I find it curious that Mitt Romney has decided to personally engage Sen. Harry Reid (D-Nev.) on the income tax return question. As you know, Reid said he has a âsourceâ who has told him that Romney didnât pay any income taxes for 10 years. The majority leader has taken a lot of flack for his statement; some have ruled it unfair and beneath the dignity of his office. In other words, Romney seemed to be âwinningâ this exchange by not entering it. The focus has been less on Romneyâs non-disclosure than on Reidâs supposed over-reach. But now, Romney has demanded that Reid reveal the source of his information. Reid, who has said his source is someone with ties to the private equity industry will easily side-step this issue and put the focus back on Romneyâs refusal to release his returns, which irks the press as much as Reid's mischief.
Hereâs Romneyâs problem: He has an unprecedented and untenable position on his tax returns. In his defense, he may have drawn some lessons from the Obama âbirtherâ controversy: No matter how much information you release, people will always want more. In the âbirtherâ case, despite the campaign releasing a copy of Obamaâs âcertification of live birthâ shortly after the issue arose in 2008, it wasnât enough for some critics, who kept hounding the White House until, three years later, it released the original, long-form birth certificate. Polling in 2011, after this release, showed one-third of Americans remained skeptical or unsure of where Obama was born even after this definitive proof was released and verified.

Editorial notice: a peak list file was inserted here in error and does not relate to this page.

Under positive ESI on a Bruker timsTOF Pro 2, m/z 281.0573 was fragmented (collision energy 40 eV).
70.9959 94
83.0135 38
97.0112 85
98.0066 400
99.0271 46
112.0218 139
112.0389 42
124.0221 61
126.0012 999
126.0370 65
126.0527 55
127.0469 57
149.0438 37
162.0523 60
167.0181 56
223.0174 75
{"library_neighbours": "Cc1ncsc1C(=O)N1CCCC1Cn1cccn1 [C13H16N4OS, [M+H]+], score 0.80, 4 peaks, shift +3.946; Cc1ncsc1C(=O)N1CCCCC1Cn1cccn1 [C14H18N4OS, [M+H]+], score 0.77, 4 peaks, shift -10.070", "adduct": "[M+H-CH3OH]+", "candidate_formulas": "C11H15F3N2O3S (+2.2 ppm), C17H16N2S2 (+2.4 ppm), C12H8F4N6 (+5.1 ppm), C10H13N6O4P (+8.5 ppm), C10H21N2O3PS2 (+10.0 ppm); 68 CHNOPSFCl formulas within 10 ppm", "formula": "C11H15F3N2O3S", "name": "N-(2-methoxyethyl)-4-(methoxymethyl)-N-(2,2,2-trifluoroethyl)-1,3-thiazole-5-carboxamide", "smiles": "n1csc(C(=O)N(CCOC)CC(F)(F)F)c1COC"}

Romney may mean it when he says he wonât release his returns and is willing to live with the consequences â" suspicions that grow in the dark of non-disclosure. If so, then the last thing he should do is pick a fight with Reid.